Conformity, deformity, and reformity: considering the domain-idiolect creativity dynamic

Hdl Handle:
http://hdl.handle.net/10545/577262
Title:
Conformity, deformity, and reformity: considering the domain-idiolect creativity dynamic
Authors:
Brown, Michael ( 0000-0003-0689-5266 ) ; Wilson, Chris
Other Titles:
KIE Handbook of Creativity: Research Papers on Knowledge, Innovation and Enterprise Volume III
Abstract:
In any given field of artistic practice, practitioners position themselves—or find themselves positioned—according to interests and allegiances with specific movements, genres, and traditions. Selecting particular frameworks through which to approach the development of new ideas, patterns and expressions, balance is invariably maintained between the desire to contribute towards and connect with a particular set of domain conventions, whilst at the same time developing distinction and recognition as a creative individual. Creativity through the constraints of artistic domain, discipline and style provides a basis for consideration of notions of originality in the context of activity primarily associated with reconfiguration, manipulation and reorganisation of existing elements and ideas. Drawing from postmodern and post-structuralist perspectives in the analysis of modern hybrid art forms and the emergence of virtual creative environments, the transition from traditional artistic practice and notions of craft and creation, to creative spaces in which elements are manipulated, mutated, combined and distorted with often frivolous or subversive intent are considered. This chapter presents an educational and musically focused perspective of the relationship between the individual and domain-based creative practice. Drawing primarily from musical and audio-visual examples with particular interest in creative disruption of pre-existing elements, creative strategies of appropriation and recycling are explored in the context of music composition and production. Conclusions focus on the interpretation of creativity as essentially a process of recombination and manipulation and highlight how the relationship between artist and field of practice creates unique creative spaces through which new ideas emerge.
Affiliation:
University of Derby
Citation:
Wilson, C. and Brown, M. (2015) 'Conformity, deformity, and reformity: considering the domain-idiolect creativity dynamic' in Reisman, F. (ed.) KIE Handbook of Creativity: Research Papers on Knowledge, Innovation and Enterprise Volume III, London, KIE Conference Publications, pp 203-227
Publisher:
KIE Conference Publications
Issue Date:
Jul-2015
URI:
http://hdl.handle.net/10545/577262
Additional Links:
http://www.kiecon.org/Creativity%20Book%202015.pdf; http://kiecon.org/
Type:
Book chapter
Language:
en
ISBN:
9781859242278
Appears in Collections:
D-Marc

Full metadata record

DC FieldValue Language
dc.contributor.authorBrown, Michaelen
dc.contributor.authorWilson, Chrisen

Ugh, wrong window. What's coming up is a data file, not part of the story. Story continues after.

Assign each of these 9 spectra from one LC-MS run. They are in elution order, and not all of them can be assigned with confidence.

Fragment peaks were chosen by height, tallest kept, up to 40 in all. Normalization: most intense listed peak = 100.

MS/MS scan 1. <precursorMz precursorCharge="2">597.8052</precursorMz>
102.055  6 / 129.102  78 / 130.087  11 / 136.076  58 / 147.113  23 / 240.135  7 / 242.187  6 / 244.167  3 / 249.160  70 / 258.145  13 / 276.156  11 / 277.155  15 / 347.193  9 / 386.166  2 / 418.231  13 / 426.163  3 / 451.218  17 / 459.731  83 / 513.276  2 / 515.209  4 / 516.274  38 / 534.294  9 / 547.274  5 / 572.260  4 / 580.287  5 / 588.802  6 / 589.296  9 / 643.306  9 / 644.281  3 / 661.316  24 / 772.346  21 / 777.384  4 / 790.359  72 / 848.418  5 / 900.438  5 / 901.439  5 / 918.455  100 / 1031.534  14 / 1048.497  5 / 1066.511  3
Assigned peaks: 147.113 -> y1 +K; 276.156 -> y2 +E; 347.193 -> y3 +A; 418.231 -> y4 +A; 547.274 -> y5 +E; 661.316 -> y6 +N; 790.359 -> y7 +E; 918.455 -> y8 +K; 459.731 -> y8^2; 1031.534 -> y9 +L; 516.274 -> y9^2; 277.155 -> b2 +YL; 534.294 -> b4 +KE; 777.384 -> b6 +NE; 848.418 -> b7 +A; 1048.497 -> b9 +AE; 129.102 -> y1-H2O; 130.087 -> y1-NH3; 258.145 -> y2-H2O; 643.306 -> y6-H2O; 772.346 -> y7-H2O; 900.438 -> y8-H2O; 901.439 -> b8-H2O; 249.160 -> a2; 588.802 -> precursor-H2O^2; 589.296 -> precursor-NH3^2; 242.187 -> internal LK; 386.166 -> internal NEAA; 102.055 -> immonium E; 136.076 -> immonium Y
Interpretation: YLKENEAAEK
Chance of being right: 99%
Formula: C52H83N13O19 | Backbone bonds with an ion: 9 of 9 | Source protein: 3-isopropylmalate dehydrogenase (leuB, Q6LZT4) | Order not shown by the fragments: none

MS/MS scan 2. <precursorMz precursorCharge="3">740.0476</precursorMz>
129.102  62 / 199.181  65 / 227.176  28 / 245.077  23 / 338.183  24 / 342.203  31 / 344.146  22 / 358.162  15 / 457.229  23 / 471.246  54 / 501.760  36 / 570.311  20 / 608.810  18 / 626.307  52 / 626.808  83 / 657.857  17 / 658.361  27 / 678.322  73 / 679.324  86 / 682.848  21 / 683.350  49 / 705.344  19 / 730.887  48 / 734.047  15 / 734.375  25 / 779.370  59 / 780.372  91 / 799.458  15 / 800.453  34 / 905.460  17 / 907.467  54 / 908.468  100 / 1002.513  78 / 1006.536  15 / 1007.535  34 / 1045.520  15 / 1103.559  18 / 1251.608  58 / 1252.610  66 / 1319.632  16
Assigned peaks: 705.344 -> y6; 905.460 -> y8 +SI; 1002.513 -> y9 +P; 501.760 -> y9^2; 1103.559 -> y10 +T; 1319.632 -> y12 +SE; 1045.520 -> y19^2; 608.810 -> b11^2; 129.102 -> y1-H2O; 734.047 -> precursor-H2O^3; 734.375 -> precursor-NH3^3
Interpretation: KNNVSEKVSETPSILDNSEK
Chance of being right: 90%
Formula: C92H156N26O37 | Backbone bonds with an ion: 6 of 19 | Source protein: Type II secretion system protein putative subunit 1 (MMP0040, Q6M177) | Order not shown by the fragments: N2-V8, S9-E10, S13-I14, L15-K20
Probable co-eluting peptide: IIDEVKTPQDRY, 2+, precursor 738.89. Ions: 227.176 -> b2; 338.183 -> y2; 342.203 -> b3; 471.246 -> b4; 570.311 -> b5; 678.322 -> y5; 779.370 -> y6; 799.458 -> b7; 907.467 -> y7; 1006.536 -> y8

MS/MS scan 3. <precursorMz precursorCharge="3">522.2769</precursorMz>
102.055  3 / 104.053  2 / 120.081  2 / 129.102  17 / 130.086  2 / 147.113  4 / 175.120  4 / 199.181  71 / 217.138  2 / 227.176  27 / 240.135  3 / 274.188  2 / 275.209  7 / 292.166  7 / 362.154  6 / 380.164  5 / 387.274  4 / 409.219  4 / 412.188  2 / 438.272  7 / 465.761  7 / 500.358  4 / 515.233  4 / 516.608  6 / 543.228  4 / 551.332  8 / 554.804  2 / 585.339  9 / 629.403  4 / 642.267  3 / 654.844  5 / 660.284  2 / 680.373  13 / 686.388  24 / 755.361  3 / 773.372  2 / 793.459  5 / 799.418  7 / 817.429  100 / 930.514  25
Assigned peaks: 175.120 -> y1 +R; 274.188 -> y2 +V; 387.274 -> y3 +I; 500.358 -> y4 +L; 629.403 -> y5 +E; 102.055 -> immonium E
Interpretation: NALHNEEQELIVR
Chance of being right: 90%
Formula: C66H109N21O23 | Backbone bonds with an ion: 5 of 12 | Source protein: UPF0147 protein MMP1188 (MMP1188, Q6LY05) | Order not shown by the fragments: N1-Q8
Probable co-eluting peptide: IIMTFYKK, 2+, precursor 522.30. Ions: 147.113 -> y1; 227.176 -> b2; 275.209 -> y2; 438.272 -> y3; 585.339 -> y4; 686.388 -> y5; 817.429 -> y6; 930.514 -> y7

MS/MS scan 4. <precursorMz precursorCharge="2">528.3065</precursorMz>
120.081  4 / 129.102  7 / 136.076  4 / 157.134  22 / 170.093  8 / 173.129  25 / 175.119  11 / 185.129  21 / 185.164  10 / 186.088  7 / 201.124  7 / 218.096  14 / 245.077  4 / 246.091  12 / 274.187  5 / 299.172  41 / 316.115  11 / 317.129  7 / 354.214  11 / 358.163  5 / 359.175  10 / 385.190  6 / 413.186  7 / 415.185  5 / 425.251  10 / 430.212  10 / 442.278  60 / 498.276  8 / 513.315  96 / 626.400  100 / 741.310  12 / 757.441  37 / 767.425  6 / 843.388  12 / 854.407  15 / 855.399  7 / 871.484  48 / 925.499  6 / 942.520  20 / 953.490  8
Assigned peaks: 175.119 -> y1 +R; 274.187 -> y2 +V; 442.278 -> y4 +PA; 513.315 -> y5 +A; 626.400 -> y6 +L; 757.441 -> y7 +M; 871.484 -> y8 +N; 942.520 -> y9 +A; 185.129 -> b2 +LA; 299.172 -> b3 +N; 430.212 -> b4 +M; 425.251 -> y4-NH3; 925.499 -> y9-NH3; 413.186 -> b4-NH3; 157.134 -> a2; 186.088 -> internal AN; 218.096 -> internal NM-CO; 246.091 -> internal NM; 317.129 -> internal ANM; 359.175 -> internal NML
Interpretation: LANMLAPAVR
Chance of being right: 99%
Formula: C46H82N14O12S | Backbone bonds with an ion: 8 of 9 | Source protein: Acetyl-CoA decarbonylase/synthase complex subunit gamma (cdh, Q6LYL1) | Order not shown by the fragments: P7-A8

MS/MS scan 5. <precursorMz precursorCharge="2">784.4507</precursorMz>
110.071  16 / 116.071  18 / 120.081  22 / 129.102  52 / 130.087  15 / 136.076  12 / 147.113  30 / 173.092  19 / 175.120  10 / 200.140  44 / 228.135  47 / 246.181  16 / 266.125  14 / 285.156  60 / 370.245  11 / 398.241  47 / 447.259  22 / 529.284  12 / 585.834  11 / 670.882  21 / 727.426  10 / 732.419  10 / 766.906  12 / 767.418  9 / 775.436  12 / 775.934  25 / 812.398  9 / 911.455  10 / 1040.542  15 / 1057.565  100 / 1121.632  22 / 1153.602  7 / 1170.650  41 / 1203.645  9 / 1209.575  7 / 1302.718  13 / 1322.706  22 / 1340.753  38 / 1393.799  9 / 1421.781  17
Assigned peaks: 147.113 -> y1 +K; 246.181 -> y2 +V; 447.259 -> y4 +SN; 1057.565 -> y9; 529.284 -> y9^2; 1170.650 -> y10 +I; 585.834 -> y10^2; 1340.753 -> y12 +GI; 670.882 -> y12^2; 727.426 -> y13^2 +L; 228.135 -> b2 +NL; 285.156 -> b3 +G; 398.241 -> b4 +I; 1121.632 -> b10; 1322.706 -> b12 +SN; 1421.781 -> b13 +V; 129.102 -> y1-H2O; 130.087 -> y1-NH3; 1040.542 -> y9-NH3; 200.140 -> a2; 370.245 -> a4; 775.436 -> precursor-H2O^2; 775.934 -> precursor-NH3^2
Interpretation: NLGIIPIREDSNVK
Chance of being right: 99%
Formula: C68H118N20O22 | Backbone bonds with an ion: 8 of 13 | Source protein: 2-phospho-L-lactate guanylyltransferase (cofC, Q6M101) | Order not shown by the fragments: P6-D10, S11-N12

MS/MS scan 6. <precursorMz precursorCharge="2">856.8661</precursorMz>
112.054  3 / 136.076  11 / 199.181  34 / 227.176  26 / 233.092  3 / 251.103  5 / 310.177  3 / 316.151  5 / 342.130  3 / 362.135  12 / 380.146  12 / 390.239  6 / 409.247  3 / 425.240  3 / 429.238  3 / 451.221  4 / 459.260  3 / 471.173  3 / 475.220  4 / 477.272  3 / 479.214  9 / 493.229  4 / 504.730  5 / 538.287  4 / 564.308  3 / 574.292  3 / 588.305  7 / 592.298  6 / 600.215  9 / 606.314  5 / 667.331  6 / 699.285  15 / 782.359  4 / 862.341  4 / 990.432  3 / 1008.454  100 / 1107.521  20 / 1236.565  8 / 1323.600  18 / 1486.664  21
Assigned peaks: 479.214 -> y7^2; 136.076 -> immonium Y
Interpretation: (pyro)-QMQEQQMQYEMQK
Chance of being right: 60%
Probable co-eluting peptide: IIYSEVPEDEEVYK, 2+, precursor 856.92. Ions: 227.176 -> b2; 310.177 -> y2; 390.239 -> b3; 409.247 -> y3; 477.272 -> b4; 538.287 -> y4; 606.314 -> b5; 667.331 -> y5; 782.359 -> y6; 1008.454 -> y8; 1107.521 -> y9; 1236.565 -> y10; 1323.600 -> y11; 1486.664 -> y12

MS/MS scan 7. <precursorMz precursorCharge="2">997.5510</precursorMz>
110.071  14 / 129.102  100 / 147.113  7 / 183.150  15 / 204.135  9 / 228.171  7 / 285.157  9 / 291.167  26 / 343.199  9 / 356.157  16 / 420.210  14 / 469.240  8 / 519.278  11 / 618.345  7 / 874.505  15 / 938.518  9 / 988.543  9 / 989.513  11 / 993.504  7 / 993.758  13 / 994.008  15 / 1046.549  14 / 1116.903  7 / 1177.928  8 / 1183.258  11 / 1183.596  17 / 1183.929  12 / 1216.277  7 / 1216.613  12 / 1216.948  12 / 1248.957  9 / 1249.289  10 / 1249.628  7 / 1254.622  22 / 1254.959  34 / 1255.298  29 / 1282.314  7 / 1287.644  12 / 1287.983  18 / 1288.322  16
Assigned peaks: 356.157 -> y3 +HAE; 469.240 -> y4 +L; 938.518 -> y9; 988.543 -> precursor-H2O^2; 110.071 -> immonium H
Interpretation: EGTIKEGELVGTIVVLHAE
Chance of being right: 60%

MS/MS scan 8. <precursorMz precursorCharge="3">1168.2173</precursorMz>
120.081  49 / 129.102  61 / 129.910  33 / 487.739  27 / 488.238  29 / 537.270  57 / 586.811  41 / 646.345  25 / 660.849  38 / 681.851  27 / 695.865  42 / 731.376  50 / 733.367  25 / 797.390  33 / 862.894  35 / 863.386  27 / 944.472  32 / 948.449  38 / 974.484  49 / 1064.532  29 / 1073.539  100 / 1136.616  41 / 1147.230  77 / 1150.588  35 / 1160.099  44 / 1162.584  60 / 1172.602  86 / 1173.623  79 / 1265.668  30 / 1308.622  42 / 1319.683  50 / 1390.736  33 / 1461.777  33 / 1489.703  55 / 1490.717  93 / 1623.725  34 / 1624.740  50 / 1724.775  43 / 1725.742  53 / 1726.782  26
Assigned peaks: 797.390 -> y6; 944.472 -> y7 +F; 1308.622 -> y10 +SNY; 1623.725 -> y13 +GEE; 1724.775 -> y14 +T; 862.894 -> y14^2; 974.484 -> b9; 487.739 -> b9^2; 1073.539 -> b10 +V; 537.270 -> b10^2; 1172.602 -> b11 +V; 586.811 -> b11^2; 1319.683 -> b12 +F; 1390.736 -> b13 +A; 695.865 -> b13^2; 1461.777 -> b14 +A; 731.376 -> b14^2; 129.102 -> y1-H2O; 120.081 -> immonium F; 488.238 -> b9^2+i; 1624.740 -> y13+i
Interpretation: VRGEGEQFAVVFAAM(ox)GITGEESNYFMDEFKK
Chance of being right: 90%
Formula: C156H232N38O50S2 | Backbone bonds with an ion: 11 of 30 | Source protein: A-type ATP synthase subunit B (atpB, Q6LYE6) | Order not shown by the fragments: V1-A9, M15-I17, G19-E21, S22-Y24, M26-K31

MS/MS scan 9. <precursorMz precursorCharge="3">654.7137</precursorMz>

dc.date.accessioned2015-09-14T10:14:19Zen
dc.date.available2015-09-14T10:14:19Zen
dc.date.issued2015-07en
dc.identifier.citationWilson, C. and Brown, M. (2015) 'Conformity, deformity, and reformity: considering the domain-idiolect creativity dynamic' in Reisman, F. (ed.) KIE Handbook of Creativity: Research Papers on Knowledge, Innovation and Enterprise Volume III, London, KIE Conference Publications, pp 203-227en
dc.identifier.isbn9781859242278en
dc.identifier.urihttp://hdl.handle.net/10545/577262en
dc.description.abstractIn any given field of artistic practice, practitioners position themselves—or find themselves positioned—according to interests and allegiances with specific movements, genres, and traditions. Selecting particular frameworks through which to approach the development of new ideas, patterns and expressions, balance is invariably maintained between the desire to contribute towards and connect with a particular set of domain conventions, whilst at the same time developing distinction and recognition as a creative individual. Creativity through the constraints of artistic domain, discipline and style provides a basis for consideration of notions of originality in the context of activity primarily associated with reconfiguration, manipulation and reorganisation of existing elements and ideas. Drawing from postmodern and post-structuralist perspectives in the analysis of modern hybrid art forms and the emergence of virtual creative environments, the transition from traditional artistic practice and notions of craft and creation, to creative spaces in which elements are manipulated, mutated, combined and distorted with often frivolous or subversive intent are considered. This chapter presents an educational and musically focused perspective of the relationship between the individual and domain-based creative practice. Drawing primarily from musical and audio-visual examples with particular interest in creative disruption of pre-existing elements, creative strategies of appropriation and recycling are explored in the context of music composition and production. Conclusions focus on the interpretation of creativity as essentially a process of recombination and manipulation and highlight how the relationship between artist and field of practice creates unique creative spaces through which new ideas emerge.en
dc.language.isoenen
dc.publisherKIE Conference Publicationsen
dc.relation.urlhttp://www.kiecon.org/Creativity%20Book%202015.pdfen
dc.relation.urlhttp://kiecon.org/en
dc.subjectCreativityen
dc.subjectMusicen
dc.subjectEducationen
dc.subjectDomainen
dc.titleConformity, deformity, and reformity: considering the domain-idiolect creativity dynamicen
dc.title.alternativeKIE Handbook of Creativity: Research Papers on Knowledge, Innovation and Enterprise Volume IIIen
dc.typeBook chapteren
dc.contributor.departmentUniversity of Derbyen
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